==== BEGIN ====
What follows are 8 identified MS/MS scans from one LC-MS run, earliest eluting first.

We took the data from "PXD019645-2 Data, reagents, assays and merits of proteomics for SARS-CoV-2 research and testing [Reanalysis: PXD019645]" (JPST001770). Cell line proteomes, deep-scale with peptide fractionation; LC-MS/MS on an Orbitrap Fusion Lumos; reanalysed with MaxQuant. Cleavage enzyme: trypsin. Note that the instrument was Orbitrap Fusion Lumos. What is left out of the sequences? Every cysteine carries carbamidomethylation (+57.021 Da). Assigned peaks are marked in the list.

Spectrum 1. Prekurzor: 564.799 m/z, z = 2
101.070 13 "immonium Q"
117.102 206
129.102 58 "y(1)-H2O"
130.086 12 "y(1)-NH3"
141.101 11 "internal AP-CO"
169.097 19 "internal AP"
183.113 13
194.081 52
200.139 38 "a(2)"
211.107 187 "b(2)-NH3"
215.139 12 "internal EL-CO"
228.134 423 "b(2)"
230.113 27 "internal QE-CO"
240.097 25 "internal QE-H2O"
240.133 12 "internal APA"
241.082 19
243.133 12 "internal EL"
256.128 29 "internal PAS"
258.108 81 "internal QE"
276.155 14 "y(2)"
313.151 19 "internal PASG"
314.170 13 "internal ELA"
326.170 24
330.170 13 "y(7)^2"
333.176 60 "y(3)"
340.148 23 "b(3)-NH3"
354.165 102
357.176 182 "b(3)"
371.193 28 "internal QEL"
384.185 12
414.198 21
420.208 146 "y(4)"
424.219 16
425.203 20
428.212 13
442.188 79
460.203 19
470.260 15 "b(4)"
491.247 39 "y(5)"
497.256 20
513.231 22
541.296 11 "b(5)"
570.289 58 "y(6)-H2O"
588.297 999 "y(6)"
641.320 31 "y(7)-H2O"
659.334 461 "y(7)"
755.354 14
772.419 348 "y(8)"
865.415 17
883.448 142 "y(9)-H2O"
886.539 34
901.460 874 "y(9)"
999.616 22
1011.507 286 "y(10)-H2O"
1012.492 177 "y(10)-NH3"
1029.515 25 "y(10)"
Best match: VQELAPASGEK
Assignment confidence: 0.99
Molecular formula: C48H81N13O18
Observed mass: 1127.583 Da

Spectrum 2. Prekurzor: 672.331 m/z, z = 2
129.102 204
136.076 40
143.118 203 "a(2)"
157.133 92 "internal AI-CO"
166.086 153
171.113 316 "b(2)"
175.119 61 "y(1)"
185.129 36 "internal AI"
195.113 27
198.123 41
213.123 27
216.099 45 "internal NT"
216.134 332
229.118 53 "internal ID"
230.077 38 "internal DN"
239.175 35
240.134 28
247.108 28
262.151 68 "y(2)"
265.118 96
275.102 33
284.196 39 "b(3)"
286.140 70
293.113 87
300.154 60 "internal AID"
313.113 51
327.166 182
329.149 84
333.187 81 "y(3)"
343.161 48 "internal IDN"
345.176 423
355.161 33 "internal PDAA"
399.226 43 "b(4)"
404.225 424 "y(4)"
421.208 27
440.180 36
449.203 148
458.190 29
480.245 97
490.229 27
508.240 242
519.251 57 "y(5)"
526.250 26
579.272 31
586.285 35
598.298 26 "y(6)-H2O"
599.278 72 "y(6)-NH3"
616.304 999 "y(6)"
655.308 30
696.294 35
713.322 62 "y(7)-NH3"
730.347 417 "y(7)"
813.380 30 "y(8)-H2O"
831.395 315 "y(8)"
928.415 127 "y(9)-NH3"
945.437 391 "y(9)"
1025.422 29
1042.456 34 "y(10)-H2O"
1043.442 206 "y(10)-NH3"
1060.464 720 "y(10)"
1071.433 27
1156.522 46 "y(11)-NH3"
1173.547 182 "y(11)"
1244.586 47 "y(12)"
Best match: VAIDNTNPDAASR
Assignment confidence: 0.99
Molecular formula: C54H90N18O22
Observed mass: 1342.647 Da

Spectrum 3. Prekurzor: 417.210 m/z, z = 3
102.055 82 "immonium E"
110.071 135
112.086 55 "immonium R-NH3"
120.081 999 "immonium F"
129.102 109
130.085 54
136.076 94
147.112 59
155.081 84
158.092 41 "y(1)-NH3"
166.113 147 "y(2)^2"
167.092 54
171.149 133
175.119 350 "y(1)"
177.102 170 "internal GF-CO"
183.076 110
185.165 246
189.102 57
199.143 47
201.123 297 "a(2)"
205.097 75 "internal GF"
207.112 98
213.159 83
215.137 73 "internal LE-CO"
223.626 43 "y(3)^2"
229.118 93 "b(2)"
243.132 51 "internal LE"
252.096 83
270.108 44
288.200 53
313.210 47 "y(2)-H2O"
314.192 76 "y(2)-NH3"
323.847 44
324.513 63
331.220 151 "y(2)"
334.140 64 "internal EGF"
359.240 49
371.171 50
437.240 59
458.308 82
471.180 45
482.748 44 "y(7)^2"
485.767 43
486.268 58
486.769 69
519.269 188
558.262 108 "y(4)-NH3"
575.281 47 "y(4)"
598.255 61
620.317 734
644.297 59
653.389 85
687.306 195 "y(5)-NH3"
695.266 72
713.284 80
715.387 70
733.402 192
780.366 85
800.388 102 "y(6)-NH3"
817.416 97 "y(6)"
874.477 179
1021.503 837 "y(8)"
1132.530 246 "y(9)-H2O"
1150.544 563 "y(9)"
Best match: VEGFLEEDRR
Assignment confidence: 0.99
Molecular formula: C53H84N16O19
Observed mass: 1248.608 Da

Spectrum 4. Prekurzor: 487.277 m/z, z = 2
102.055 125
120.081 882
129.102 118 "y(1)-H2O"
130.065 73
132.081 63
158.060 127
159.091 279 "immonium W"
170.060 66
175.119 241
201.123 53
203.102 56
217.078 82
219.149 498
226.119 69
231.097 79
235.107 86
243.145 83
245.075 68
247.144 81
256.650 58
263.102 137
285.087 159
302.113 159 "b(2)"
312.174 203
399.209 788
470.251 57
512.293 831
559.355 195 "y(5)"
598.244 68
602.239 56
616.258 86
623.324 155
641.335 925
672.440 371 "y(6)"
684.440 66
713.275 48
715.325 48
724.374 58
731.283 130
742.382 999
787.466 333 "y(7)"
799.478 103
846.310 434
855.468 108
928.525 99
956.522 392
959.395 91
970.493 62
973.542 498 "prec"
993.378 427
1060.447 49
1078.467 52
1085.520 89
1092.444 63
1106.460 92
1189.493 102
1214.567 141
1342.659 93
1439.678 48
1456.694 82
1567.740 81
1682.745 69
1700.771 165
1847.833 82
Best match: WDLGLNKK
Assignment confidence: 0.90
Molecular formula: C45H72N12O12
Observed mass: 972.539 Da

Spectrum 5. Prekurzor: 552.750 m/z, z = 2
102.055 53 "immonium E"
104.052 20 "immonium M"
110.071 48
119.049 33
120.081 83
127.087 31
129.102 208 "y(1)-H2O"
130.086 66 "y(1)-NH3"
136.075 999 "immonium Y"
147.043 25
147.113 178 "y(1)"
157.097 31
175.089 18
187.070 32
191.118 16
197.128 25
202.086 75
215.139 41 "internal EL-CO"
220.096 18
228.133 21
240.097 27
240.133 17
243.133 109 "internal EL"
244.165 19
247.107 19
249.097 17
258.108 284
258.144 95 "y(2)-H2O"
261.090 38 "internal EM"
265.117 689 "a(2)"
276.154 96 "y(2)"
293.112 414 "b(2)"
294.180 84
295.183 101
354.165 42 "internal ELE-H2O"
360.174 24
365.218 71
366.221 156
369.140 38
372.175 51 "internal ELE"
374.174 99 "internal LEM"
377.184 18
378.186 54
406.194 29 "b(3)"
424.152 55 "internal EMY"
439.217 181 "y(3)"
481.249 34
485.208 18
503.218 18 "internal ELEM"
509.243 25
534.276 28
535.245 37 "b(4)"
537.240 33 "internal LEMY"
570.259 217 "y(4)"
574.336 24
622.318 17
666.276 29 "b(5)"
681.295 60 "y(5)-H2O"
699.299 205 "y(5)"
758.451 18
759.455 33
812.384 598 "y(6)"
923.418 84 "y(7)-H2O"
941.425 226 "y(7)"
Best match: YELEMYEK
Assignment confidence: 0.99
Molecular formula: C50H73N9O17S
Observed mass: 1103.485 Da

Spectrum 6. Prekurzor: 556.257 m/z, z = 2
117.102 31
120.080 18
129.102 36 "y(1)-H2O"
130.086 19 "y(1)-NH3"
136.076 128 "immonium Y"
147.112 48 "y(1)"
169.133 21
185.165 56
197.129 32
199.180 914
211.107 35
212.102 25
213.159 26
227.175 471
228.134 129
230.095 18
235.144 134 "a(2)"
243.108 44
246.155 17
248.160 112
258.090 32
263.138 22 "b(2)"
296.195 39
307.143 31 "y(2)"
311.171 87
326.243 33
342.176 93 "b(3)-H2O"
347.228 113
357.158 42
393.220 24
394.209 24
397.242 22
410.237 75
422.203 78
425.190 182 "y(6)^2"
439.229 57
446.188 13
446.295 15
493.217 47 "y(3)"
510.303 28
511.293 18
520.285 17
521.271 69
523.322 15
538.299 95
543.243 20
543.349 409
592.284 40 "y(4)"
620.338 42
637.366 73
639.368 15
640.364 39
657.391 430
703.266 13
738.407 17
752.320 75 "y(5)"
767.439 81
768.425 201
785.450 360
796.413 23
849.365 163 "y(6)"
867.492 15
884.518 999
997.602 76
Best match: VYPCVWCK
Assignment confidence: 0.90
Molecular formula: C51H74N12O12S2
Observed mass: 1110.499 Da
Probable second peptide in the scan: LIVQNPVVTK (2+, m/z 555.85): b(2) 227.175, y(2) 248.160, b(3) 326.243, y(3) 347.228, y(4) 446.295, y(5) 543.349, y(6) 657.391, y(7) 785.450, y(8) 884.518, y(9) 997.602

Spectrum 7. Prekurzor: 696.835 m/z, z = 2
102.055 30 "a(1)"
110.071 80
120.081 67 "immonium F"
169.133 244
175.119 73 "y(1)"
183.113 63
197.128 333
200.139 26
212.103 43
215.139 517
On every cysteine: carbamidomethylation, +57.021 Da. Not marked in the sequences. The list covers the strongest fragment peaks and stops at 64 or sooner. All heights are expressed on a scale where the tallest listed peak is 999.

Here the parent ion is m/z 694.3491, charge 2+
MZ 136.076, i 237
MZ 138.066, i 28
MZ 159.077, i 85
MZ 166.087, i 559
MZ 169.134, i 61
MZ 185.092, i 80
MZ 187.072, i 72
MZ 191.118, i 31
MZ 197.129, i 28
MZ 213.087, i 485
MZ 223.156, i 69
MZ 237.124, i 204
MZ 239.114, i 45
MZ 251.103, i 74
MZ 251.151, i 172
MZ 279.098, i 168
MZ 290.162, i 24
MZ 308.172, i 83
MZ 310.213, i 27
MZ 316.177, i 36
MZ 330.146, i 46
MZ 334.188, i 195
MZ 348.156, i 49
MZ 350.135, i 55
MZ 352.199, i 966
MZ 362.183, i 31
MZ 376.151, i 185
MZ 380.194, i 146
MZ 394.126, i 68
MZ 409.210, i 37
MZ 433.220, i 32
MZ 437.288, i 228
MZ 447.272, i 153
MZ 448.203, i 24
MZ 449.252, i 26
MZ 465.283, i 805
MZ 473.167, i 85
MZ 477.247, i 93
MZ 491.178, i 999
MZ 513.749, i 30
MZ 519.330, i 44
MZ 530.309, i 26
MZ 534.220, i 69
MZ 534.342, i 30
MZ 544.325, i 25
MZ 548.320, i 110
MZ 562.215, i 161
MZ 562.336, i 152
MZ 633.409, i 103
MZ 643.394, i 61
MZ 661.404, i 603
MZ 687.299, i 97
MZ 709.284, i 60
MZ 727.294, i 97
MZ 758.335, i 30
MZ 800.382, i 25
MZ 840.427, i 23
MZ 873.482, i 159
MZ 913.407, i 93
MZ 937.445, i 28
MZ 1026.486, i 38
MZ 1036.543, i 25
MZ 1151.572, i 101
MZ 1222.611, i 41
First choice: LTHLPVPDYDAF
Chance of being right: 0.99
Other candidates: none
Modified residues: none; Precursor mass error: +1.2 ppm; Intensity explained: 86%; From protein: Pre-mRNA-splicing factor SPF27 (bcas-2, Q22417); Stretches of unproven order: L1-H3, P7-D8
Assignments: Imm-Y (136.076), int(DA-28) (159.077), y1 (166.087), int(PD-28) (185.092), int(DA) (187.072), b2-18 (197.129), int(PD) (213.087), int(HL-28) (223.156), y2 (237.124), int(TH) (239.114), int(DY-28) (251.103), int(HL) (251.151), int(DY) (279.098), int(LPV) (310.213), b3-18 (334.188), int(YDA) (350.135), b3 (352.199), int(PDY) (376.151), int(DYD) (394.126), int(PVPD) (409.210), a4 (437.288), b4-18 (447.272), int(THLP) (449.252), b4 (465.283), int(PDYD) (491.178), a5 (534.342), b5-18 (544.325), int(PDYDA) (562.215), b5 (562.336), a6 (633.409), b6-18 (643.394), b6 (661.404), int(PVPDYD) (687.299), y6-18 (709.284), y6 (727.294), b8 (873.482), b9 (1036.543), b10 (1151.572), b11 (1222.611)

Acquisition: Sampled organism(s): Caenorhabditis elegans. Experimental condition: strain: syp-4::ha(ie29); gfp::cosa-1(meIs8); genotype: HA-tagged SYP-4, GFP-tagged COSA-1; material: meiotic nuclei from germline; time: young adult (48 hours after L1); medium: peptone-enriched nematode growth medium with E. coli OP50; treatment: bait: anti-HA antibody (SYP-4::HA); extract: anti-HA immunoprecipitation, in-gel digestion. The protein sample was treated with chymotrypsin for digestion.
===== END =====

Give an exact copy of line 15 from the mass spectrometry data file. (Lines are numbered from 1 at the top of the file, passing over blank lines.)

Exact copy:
228.134 423 "b(2)"